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    Lifestyle Curators for Thailand + Southeast Asia

    Bangkok: Foodies’ Choice

      /  RESTAURANTS + BARS   /  Bangkok: Foodies’ Choice

    With exciting flavors and offerings from Adelaide to Zurich, Bangkok iis the United Nations of gastronomic possibilities

    By Laurence Civil.

    Bangkok is the one city where you can practice the art of gastronomy from street level to the finest most elegant restaurants; the United Nations of gastronomic possibilities with exciting flavors from Adelaide to Zurich, and the culinary magnet with the ability to pull in a steady flow of visiting chefs who showcase their world-class cooking skills. Eating well is a matter of attitude here and some of the best food doesn’t have to be expensive, with so many possibilities waiting at hawker stalls in makeshift pavement cafes.

    “Eating on the street is the easiest and cheapest of ways to enjoy Thai food,” says David Thompson, Michelin star chef, owner of Nahm Bangkok, and author of the highly informative cookbook, “Thai Street Food.”

    “Everything is prepared fresh daily, the food stalls are packed every night. It is a vending style of time that somehow has managed to survive the test of time. I openly admit that I simply cannot compete with them in terms of taste and quality. When I feel hungry I just go downstairs from my apartment and buy what I fancy from our local vendor for a third of what it would have cost me to buy, prepare and cook the dish at home.”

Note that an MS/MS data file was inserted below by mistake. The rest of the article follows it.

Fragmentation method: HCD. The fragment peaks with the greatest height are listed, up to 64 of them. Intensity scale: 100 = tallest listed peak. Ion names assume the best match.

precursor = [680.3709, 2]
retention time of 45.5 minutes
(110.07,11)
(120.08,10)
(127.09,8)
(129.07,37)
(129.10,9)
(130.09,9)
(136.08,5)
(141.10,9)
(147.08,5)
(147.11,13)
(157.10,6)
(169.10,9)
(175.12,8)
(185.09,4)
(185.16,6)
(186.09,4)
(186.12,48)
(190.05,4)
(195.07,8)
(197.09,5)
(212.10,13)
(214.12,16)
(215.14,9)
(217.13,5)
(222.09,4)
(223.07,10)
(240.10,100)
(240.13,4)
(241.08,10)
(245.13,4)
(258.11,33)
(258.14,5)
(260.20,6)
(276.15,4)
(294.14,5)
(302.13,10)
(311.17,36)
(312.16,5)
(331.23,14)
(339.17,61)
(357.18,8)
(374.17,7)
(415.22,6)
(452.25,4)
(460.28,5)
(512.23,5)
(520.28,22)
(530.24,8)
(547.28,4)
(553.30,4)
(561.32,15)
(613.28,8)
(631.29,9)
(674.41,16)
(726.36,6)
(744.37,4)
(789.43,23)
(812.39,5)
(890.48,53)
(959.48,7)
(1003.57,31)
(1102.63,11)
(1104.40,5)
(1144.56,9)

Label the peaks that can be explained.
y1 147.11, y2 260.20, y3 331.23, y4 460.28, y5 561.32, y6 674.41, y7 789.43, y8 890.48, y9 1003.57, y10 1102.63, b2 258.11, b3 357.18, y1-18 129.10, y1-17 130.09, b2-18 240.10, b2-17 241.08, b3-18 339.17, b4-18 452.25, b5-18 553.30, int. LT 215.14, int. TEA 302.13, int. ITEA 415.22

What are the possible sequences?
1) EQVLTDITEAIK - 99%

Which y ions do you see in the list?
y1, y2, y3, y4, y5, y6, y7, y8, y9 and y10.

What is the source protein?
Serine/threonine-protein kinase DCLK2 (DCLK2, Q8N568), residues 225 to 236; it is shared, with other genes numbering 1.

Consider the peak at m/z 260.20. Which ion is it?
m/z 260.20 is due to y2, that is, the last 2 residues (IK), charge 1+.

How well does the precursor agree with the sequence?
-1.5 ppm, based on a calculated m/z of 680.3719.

“Phad Thai” means noodles cook the Thai way and is the dish that symbolizes Thai food but curiously it is of Chinese origin — something to fill the stomach of Chinese migrant laborers nearly a century ago, mostly single males living in rooms with no means of cooking.

    More Thais in Bangkok eat out daily on the street rather than cook at home. Streetfood is available with the widest selection being available where large groups gather such as schools, bus and railway stations. Ironically in a country where social status is paramount the noodle stalls are a temporary social leveler patronized by all levels of society providing the taste is “aroy” or delicious. The final element of Thai streetfood, not to be missed, are the desserts, wrapped neatly and elegantly in a coconut leaf skewer cooked in a metal box atop a charcoal burner.

    For the greatest collection of culinary diversity head to Nana BTS station. At the western side of the station is Soi Nana with the largest collection of Middle Eastern cuisines while at the opposite end in the village community of Sukhumvit Soi 11 where you can find an Australian pub, a German beerhouse, New Zealand fish and chips, Spanish tapas, a Mexican cantina, Italian pizza house, and a few Indian restaurants. For pub grub head to Sukhumvit Soi 33/1 with a choice of two British and one Irish pub.

    Wine bar hang-outs are currently mushrooming in Thonglor. Japanese restaurants are very well represented in the Sukhumvit area between Phrom Phong and Ekkamai BTS station while some of the city’s finest and oldest Chinese restaurants can be found in Chinatown around Yaowarat and Charoenkrung roads. Or for those not adventurous to travel try Chef Man at Eastin Grand Hotel on Sathorn with a direct link from Surasak BTS station.

    Bangkok is a magnet for some of the world’s finest chefs with a passion to come and cook in Bangkok. Roughly every three months, Le Normandie at Mandarin Oriental, regarded as one of the finest restaurants in Southeast Asia, hosts a three star Michelin chef such as Thomas Keller, Michel Roux, or Sophie Pix. Every five years Le Tour d’Argent serves their specialty of pressed Chalon Duck.